As we prepare for a new year, and as I look forward to preparing for a metrics panel at the Spring 2012 Expo, I have been pairing a series of thoughts on metrics and measures that are important to talent acquisition.
For the past several months, my team has reviewed dozens of articles, blogs, and white papers that outline foundational and basic aspects of “How to do Metrics.” There is a tremendous resource available by simply using search engines to find information on metrics.
I am encouraged by the amount of content that is dedicated to subjects such as what metrics can be tracked, the quality of hire conversation, the candidate experience, and how metrics can serve as a stepping stone to a real relationship with business leaders. I will also admit that the meat behind many of these blogs, articles, or white papers is pretty lean, but there are exceptions. Shout out to Chris Brabic at Smashfly for his tutorials that break into some of the detail.
As I prepare for the metrics panel for the spring ERE conference, it occurred to me how statistics and analysis tends to not be standard training for recruiters. There are some recruiters who were engineers, programmers, or MBAs, and as such they would have some basic to intermediate statistics training. But it is likely that statistical analysis or training is likely reinforced by using Excel with tables, pie charts and graphs — not using the actual definitions, architecture, and structure of true statistical analysis.
Which brings me to this post, and the danger of correlation and causation. It is not new to hear that metrics, when pulled together and compared to each other, tell a story. Much of that story has to do with correlation. As an example, if you spend more money (increase cost per hire), you may reduce your time to fill. Well, sometimes that is true. Sometimes.
That relationship may not be a causal relationship: One does not necessarily cause the other. The dependence that we wish was there is actually not there in the strength that we need it to be, or even at all. There is a common scientific and statistical concept that states “correlation does not imply causation.” I find that to be very true in recruiting and talent acquisition metrics.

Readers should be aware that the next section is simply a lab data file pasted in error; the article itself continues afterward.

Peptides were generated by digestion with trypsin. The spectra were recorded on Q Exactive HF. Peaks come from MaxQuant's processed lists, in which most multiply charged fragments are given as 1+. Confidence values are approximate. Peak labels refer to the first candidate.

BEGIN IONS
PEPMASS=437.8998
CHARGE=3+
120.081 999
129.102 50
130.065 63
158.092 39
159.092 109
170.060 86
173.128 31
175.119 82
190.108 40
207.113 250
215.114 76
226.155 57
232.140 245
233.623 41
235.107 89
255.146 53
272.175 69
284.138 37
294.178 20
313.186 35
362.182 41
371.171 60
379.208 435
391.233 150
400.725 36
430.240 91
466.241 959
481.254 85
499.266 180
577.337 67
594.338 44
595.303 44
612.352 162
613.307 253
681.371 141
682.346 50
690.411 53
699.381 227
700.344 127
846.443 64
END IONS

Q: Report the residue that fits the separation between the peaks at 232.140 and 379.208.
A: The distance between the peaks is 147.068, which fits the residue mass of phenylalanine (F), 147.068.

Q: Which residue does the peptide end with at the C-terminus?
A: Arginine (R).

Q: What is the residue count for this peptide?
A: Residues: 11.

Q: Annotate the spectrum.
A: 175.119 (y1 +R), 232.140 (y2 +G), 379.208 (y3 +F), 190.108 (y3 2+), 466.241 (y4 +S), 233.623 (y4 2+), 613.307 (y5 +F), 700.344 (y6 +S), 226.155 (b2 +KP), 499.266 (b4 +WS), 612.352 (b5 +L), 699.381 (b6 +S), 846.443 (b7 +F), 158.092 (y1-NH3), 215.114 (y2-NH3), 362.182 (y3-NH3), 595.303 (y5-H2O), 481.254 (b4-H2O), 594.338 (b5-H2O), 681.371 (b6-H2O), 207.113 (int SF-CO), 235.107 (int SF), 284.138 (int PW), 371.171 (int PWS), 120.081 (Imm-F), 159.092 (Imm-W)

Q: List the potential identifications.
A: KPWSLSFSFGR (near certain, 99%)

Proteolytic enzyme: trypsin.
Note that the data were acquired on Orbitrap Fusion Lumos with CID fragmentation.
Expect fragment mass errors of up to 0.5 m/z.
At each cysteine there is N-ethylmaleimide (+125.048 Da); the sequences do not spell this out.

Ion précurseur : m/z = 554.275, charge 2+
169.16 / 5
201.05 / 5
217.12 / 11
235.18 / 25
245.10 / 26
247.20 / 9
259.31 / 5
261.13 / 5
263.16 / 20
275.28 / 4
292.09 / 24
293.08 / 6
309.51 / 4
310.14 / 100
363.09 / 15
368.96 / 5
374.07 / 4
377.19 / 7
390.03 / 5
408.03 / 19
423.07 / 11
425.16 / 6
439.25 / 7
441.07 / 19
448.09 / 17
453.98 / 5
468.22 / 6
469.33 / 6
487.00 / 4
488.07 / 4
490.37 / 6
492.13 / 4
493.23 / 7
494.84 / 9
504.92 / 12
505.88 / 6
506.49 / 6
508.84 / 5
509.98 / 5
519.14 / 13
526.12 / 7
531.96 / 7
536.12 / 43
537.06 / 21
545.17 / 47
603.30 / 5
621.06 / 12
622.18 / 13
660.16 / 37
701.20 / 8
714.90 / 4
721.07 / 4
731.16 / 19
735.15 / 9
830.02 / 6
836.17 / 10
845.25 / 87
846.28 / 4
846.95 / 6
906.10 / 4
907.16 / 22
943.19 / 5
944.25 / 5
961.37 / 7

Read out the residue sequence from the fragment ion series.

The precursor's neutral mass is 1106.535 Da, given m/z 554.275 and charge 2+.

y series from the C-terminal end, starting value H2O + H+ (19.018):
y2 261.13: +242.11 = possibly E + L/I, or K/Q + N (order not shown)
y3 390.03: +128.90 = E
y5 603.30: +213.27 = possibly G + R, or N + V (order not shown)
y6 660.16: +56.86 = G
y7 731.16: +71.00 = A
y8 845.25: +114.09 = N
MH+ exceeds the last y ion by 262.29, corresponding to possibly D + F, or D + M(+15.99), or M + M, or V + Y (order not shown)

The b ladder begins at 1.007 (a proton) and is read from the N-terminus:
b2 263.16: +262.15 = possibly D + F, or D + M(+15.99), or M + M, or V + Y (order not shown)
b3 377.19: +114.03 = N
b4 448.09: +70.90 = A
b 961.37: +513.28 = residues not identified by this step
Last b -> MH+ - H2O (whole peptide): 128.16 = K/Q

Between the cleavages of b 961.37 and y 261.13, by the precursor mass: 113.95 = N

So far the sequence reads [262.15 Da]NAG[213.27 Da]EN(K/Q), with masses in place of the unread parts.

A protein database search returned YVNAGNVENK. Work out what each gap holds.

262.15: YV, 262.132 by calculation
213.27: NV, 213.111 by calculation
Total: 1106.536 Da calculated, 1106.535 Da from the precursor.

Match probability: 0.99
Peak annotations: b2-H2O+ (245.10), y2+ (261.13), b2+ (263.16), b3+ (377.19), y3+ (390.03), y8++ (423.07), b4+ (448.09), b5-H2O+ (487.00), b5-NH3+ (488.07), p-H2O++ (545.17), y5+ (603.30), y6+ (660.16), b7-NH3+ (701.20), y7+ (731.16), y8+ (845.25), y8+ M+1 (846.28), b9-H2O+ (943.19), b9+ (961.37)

We try so hard to find how one metric impacts the other. Technologies, branding companies, consultants, and so on use metrics to drive home value — and they should. We all try hard because we just really want to sort out why things are happening and what can we do to change what is happening, and that is a worthy endeavor.
However, I caution trying to correlate metrics together in order to force causation. It is more likely that two or more metrics correlate and have less of a causal relationship then having a causal relationship.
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As you review your metrics and measures for 2012, I encourage you to:
- State which metrics you are correlating together, and challenge yourself to see if you are hoping for a causal relationship, or if a causal relationship actually exists.
- Prove that the causal relationship has validity and can be repeated time and time again.
- Go back to your executive presentations and record where you did indicate that correlations and causal relationships exist. Remember that those statements are now out there, and it is possibly expected that the causal relationship will sustain.
- As you create or refine goals for your recruiting teams or the hiring managers, be aware of these causal and non-causal correlations, as it will help you declare and meet expectations in the marketplace.
Happy metric-ing, and see you at the Spring ERE!